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Flight to Korea, June 25, 1950.

The air rescue crews who provided a continuous presence in occupied Japan were predominately veterans of World War II. Their twenty-four tours ranged from the tolerance of boredom to the excitement of unusual and unpredictable challenges. The crews' reward was the knowledge that during peace or war the alert phone would send them on a real-life mission to satisfy a vital need. They lived the Air Rescue Service's motto: "These things we do, that others may live."

My most memorable experience began on Sunday morning, June 25, 1950, as our nine-man crew, of Flight A, 3d Air Rescue Squadron, Military Air Transport Service, routinely relieved the previous alert crew on the flight line of Johnson Air Base, near Tokyo. Our plane, an SB-17G (for Search Bomber, serial number 44-83885), wore distinctive yellow paint markings in wide bands around the fuselage, wings, and tail. It was the last B-17 produced at Long Beach, California. A Higgins, droppable A-1 lifeboat, painted yellow and called the "Flying Dutchman," was bound by cables to her belly, which were secured to the bomb rack shackles in the bomb bay.

The flight engineer, MSgt. William J. Brewster, had inspected the plane, checked the engineering forms, performed the pre-flight, and run up the engines. Other crew members had assured me that the communication, navigation, and rescue and survival equipments were in good order. Brewster, 1st Lt. Ronald G. Carver, the co-pilot, and I reviewed the records and declared that -885 was "fit for duty." The odds were, however, that we would have no reason to fly her during our Sunday tour. The summer monsoon had started, but the weather was fair over most of Japan. A cold front, moving southward over Korea, was predicted to bring rain and low clouds to Japan by Tuesday, June 27th. (1)

Also parked on the ramp were Douglas B-26s of the 3d Bomb Group's, 13th Light Bomb Squadron, displaying their World War II nose art. The 8th Light Bomb Squadron had left on the previous day to participate in an air defense readiness test at Ashiya Air Base, in southern Japan. With them went the RF-80As of the 8th Photo Reconnaissance Squadron, their pitot cover streamers swaying like reins on speeding horses. (2)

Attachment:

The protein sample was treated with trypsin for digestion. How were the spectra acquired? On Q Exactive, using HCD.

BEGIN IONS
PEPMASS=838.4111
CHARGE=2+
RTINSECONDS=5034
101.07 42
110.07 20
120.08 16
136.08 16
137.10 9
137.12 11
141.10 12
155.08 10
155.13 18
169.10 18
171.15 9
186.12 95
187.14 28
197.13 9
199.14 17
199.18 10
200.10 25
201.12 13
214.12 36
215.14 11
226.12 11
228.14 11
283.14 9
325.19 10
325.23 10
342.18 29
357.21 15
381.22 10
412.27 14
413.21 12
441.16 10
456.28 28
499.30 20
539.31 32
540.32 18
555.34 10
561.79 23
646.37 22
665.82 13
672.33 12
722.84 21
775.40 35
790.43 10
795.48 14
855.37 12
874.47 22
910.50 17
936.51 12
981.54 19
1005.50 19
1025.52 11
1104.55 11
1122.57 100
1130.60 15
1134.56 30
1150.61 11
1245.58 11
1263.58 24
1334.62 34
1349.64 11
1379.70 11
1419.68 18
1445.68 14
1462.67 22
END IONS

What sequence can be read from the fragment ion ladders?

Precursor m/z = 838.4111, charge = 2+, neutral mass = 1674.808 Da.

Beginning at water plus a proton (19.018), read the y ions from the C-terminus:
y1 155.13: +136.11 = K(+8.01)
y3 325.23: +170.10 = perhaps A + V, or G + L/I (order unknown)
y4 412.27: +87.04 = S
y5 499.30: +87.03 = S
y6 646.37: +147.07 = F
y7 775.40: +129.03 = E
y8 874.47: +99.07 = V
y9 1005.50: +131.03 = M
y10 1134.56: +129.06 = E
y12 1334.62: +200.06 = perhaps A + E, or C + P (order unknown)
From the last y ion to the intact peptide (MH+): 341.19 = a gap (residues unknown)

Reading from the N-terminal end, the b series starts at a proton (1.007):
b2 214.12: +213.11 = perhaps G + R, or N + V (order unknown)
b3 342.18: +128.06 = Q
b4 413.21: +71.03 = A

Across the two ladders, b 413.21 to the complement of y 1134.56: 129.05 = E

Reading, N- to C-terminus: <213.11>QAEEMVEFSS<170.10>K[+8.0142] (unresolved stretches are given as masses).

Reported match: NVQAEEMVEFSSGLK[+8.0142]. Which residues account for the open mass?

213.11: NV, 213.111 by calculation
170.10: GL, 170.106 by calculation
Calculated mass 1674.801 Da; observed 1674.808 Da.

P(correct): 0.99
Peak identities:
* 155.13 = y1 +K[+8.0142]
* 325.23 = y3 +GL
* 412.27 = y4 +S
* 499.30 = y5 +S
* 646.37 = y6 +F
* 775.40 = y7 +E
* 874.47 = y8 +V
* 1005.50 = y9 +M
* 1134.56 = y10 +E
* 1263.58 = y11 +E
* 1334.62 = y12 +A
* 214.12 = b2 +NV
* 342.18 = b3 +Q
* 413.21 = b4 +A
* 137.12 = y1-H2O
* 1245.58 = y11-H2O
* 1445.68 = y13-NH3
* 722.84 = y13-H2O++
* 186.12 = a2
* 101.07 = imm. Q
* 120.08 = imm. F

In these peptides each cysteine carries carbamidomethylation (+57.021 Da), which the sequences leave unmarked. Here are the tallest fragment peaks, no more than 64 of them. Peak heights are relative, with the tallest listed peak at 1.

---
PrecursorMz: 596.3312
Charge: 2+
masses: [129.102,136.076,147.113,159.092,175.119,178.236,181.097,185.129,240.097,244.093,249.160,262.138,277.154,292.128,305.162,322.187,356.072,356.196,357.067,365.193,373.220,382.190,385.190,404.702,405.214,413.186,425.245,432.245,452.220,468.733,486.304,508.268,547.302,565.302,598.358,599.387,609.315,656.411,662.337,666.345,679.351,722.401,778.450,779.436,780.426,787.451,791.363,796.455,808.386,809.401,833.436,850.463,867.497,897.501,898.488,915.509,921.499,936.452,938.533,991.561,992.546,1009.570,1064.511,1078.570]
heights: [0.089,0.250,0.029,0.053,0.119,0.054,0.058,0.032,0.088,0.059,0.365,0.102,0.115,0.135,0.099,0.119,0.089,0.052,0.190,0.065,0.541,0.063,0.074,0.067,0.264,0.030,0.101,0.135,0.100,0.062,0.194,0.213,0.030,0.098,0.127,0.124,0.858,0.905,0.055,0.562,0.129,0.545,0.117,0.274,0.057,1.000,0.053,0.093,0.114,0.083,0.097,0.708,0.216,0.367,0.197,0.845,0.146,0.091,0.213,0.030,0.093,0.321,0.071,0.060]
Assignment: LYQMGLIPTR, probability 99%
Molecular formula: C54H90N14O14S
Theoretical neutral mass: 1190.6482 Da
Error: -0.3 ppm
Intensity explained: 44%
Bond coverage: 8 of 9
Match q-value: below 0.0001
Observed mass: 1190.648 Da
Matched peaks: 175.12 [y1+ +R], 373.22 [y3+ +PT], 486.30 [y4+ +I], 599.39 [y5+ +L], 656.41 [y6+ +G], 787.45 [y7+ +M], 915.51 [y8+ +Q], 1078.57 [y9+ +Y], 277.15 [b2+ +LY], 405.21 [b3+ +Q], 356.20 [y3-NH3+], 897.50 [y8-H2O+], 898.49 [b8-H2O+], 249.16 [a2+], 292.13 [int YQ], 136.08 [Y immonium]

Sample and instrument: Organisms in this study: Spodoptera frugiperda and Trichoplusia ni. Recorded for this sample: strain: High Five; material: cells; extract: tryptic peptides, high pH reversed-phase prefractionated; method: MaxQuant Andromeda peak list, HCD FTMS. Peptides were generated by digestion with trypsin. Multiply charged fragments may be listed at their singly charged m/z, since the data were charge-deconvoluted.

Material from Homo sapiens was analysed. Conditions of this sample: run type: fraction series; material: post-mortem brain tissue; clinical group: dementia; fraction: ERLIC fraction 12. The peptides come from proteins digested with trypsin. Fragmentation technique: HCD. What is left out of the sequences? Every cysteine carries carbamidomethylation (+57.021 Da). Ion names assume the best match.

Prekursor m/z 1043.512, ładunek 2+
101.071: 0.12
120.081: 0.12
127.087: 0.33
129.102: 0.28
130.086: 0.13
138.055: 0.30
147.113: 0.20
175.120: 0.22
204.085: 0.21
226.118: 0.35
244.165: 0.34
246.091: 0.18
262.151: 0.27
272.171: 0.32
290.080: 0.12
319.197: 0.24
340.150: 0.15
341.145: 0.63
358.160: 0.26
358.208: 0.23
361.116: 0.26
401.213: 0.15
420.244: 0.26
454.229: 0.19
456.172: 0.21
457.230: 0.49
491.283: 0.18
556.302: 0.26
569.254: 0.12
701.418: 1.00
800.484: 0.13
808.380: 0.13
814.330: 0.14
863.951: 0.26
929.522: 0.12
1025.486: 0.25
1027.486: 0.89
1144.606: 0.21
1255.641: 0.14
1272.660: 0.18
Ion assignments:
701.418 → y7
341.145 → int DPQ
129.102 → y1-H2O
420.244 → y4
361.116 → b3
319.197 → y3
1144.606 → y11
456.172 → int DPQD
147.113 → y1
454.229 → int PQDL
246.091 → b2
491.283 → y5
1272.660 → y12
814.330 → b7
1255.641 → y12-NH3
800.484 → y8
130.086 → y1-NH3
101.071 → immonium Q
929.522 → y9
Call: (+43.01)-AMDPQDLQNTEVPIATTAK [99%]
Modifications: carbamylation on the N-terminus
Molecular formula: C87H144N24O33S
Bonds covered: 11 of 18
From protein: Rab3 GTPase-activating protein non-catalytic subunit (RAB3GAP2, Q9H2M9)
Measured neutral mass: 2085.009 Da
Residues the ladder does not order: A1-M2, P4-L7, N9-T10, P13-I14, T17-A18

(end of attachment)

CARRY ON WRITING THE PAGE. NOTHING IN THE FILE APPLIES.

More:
The morning's quiet stopped suddenly at 1102 hours, Korean time, when 1st Lt. Thomas L. Wright, our navigator, answered the alert phone. It was Air Defense Control Center (ADCC) in Tokyo, relaying orders from Far East Air Forces (FEAF) headquarters. They directed the 3d Air Rescue to prepare a fully-armed SB-17, pick up a passenger at Tokyo's Haneda Airport, and transport him to Kimpo airfield, at Seoul, Republic of South Korea. ADCC had already filed a flight plan for our mission. (3)

Our crew could not have imagined the portent of that message. The concise wording gave us neither explanatory nor implementing instructions, and we reacted reflexively. The stand-by alert crew was instructed to report for duty and notify Capt. Edmund F. O'Connor, the Flight A commander. As our support personnel arrived, they received a short briefing. Aware of participating on yet another "real-life mission," they moved enthusiastically to their shops, the hangar, and the ramp, eager to get -885 combat-ready and airborne.

The early arrival of engineering officer 1st Lt. Henry L. Laird and armament officer 1st Lt. Kenneth F. Bailey, hastened the removal of the lifeboat. Machineguns and ammunition were installed, the plane's fuel tanks topped off, and all tasks completed to ensure we were fully combat ready for the mission. Operations officer Capt. Bror C. Seaburg and 1st Lt. Vincent H. McGovern tried to anticipate and resolve potential problems that might impede our efforts. Crew chief TSgt. Thomas B. England and his maintenance crew inspired us with their confidence in the airplane's health.

During preparations, we learned that the North Korean People's Army, in force, had penetrated the border of the Republic of South Korea at 0400 hours. At 1227, one hour and 25 minutes after receiving the phone call from ADCC, and eight hours and 27 minutes after the invasion began, we flew -885 the short distance to Haneda Airport. In the, terminal, I met and briefed our passenger, Col. William H. S. Wright, USA, chief of staff, Korean Military Advisory Group (KMAG). (4) At 1310 we were airborne again, climbing westward over the Japanese Alps toward our destination.

The tension eased as we settled into our routine. We were in weather for most of the flight. Our crew assumed that we would deliver our passenger, refuel, and return to Johnson AB that evening. I remember leaving the flight deck to Lt. Carver and making my way through the bomb bay to the waist compartment, where gunner/scanners Cpls. George E. Seymour, Hugh H. Fowler, Daniel W. Guyton, and Robert P. Gauss were stationed. Colonel Wright stood at the right waist window and had unwittingly positioned himself in a pose reminiscent of the familiar photograph of General Douglas MacArthur in his personal B-17. I told Colonel Wright that I would contact Kimpo AB to arrange for his debarkation. We discussed the event of the day and I returned to the flight deck.